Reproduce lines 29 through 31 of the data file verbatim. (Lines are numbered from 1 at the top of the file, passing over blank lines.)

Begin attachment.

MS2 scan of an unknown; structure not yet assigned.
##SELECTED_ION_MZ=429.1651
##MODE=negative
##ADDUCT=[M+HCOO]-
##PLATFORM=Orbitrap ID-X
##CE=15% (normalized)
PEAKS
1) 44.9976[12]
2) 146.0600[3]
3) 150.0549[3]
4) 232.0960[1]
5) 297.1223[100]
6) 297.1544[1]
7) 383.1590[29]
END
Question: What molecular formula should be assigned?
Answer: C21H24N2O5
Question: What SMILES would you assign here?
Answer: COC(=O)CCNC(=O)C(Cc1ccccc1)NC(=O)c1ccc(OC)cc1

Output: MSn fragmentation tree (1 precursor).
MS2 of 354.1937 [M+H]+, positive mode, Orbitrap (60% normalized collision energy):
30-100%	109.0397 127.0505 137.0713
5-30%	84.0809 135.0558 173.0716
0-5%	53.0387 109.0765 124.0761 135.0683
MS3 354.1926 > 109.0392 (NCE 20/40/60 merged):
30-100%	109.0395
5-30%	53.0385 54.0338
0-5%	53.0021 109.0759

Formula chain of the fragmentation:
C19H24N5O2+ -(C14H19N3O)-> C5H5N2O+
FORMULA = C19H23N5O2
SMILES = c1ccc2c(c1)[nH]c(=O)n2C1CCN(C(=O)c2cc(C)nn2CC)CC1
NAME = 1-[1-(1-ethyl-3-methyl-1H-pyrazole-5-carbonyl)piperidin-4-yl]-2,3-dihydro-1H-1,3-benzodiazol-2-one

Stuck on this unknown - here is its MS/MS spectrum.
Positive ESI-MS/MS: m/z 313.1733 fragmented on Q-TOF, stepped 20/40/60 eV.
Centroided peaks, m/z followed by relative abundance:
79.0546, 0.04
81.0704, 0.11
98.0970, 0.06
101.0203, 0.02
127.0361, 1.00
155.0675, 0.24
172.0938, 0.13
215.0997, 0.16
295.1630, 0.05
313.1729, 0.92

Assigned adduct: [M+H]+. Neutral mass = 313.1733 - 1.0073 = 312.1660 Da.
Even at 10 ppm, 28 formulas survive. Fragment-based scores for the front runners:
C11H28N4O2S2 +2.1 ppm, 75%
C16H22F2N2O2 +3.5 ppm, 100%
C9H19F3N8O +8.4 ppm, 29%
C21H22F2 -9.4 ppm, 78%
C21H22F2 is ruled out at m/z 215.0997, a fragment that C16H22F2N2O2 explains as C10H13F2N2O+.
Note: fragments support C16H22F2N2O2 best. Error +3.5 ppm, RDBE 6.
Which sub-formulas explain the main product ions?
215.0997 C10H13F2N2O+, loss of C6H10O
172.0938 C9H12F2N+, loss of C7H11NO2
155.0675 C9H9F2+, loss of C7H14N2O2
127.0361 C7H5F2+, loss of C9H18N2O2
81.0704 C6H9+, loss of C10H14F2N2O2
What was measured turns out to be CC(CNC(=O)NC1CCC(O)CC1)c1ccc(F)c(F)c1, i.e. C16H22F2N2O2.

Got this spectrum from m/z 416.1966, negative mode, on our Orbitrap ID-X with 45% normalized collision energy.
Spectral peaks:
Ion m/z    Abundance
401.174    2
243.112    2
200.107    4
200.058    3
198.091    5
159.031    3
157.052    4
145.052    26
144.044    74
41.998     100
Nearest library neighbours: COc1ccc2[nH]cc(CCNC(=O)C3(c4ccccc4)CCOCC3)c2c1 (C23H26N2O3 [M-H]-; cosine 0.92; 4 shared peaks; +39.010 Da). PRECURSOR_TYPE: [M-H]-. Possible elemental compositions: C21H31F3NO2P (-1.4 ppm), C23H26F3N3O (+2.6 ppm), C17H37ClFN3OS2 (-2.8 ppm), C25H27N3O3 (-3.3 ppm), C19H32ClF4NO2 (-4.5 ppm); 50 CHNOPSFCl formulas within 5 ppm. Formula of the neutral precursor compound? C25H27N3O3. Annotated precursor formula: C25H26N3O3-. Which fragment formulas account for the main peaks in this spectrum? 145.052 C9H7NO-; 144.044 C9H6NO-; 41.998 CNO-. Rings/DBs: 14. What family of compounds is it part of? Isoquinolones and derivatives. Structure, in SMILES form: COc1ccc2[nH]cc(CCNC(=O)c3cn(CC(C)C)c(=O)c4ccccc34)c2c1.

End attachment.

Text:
Formula chain of the fragmentation:
C19H24N5O2+ -(C14H19N3O)-> C5H5N2O+
FORMULA = C19H23N5O2